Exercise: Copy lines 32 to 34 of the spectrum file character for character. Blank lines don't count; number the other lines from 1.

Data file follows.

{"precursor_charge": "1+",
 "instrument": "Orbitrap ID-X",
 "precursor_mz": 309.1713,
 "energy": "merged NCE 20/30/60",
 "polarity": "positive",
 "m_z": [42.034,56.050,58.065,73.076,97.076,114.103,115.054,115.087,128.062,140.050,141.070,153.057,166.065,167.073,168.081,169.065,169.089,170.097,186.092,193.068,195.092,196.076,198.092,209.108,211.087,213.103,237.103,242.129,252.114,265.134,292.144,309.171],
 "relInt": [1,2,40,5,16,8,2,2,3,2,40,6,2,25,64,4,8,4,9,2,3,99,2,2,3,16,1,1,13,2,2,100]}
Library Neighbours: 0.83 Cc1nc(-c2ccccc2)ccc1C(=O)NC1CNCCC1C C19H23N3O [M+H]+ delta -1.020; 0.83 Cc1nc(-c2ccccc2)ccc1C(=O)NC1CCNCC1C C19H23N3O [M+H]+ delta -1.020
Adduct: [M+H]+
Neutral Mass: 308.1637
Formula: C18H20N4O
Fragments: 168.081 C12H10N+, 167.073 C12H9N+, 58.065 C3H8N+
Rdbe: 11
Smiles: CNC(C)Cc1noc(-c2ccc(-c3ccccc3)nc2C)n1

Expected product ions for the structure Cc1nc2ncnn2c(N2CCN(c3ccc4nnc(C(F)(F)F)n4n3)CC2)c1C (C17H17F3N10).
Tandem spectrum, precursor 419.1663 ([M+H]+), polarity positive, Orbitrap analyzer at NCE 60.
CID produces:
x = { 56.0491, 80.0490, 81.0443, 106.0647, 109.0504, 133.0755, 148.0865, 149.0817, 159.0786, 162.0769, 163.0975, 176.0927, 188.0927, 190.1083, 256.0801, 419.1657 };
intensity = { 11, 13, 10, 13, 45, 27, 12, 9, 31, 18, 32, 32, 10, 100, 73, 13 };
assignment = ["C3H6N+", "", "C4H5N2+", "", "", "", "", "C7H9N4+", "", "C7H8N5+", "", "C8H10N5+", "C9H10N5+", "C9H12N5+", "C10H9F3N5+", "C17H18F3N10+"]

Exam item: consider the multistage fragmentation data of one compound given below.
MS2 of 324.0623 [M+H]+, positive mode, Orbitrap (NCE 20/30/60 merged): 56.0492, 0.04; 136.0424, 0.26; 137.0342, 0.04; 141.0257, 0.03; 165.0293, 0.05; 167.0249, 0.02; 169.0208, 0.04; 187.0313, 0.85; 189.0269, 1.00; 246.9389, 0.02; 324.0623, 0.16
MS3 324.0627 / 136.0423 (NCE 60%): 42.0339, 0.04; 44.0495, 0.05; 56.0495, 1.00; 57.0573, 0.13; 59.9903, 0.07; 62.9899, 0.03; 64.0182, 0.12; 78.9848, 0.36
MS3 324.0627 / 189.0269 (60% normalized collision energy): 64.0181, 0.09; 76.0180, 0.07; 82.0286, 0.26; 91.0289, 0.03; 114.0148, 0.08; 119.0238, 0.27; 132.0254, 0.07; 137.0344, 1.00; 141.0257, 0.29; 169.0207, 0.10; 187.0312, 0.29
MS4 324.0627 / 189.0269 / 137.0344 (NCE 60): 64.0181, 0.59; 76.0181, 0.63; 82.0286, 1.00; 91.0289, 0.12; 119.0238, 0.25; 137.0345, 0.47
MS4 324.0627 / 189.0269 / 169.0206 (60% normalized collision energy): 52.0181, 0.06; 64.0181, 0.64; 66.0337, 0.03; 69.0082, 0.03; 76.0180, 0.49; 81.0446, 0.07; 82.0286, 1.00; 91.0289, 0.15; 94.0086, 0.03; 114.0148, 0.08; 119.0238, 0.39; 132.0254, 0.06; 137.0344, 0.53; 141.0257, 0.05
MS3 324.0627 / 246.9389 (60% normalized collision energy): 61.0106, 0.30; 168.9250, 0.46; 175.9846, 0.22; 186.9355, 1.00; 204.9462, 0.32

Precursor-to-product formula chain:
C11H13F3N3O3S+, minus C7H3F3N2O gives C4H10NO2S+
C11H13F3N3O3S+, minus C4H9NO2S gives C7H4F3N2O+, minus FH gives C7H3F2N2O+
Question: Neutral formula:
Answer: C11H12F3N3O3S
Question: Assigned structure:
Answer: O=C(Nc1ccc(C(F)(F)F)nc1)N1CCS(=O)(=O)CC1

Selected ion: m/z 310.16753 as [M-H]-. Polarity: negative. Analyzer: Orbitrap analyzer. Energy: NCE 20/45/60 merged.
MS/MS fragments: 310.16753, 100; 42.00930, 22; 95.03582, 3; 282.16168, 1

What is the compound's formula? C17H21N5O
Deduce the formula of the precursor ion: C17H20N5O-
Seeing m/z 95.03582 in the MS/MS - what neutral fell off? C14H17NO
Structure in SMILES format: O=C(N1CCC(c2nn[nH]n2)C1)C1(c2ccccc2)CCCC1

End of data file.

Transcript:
Answer: C11H12F3N3O3S
Question: Assigned structure:
Answer: O=C(Nc1ccc(C(F)(F)F)nc1)N1CCS(=O)(=O)CC1